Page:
Large attacks replaced by street-level terror strikes

An ABC7 I-Team Report
CHICAGO (WLS) -- The large and dramatic attack that authorities in Chicago and other big cities feared for years is being replaced by a new threat, the smaller, street-level terror strikes by a few local recruits.

It's known as "retail terrorism," the opposite of what al Qaeda did on 9/11. No longer in vogue are the large scale attacks that take years to plan and millions of dollars to execute.

Tuesday night, law enforcement may be shifting its outlook to a new terror frontier, where a few individuals are recruited on social media to carry out personal holy wars, not by taking over airplanes and crashing them into buildings but by taking on store owners or churches and whipping up fear.

What happened in Paris a week ago, a few gunmen, recruited jihadists, targeting a local magazine, fast, cheap, easy execution.

Terrorism was on the agenda at a White House congressional summit Tuesday.

Afterward, Illinois Senator Dick Durbin told the I-Team that we are in what he calls "a dangerous situation," with individuals being recruited for attacks on places of worship and retail businesses.

"The big events that we used to guard against now are being brought down to street level and you are having threats made to people in businesses, in offices, just on the street," Durbin said. "Sad reality is recruitment efforts are not face to face they are largely over the Internet."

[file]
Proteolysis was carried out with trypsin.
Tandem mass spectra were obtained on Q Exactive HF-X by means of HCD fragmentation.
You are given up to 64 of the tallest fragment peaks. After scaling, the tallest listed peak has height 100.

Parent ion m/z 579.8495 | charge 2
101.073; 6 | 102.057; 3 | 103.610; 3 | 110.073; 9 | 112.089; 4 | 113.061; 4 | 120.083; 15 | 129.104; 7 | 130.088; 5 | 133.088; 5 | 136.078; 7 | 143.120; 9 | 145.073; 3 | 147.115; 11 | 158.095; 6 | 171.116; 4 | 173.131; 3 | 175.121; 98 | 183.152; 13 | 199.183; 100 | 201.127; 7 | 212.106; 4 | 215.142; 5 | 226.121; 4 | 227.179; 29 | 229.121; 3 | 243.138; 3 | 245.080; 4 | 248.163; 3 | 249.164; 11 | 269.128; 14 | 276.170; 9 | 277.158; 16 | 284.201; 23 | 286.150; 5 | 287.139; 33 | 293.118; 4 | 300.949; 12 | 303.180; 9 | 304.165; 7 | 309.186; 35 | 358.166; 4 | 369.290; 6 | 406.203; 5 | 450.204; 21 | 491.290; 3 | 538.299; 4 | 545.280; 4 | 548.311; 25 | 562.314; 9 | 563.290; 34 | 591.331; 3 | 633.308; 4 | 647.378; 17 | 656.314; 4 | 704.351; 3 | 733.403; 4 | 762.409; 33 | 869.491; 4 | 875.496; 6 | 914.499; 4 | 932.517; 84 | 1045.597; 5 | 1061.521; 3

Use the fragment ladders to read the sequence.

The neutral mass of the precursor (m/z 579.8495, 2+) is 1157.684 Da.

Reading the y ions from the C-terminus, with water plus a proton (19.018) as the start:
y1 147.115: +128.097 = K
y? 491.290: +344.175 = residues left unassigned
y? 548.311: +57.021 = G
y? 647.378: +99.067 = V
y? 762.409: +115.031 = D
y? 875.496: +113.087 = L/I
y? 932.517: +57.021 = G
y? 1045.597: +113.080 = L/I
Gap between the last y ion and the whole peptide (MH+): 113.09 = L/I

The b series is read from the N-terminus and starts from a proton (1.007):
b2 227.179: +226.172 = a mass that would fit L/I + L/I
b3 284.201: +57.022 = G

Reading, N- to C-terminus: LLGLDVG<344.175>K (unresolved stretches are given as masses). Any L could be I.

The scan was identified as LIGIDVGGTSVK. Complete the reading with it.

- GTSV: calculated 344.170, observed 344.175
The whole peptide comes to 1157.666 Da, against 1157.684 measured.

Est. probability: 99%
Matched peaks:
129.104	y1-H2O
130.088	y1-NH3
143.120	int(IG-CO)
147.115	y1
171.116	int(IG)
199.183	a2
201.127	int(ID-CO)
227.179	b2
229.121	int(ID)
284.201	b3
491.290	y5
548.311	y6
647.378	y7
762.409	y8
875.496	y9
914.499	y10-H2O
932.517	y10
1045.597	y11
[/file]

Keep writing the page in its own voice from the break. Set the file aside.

Social media. That is where Mohammed Hamzah Khan was recruited by ISIS, the so-called Islamic State.

Tuesday in federal court Chicago, Khan entered a plea of not guilty to charges handed up this week by a grand jury that he attempted to provide material support to foreign terrorists.

Khan arrested in October at O'Hare International Airport, about to board a plane overseas, prosecutors say to join ISIS fighters in Syria.

Outside court, Khan's family and his attorney said that the 19-year-old had been brainwashed by terrorist recruiters on social media.

His mother had something to say to the leader of ISIS Abu Bakr al-Baghdadi.

"We have a message for ISIS, Mr. Baghdadi and his fellow social media recruiters: Leave our children alone," she said.

Terrorism experts believe about a dozen Americans are currently overseas fighting with radical psalmists, but many others have been arrested in Chicago and elsewhere before leaving the country.

The problem is much more acute in Europe, where several thousand citizens of France, Germany, Spain and the U.K. are believed to have gone to Syria to join ISIS.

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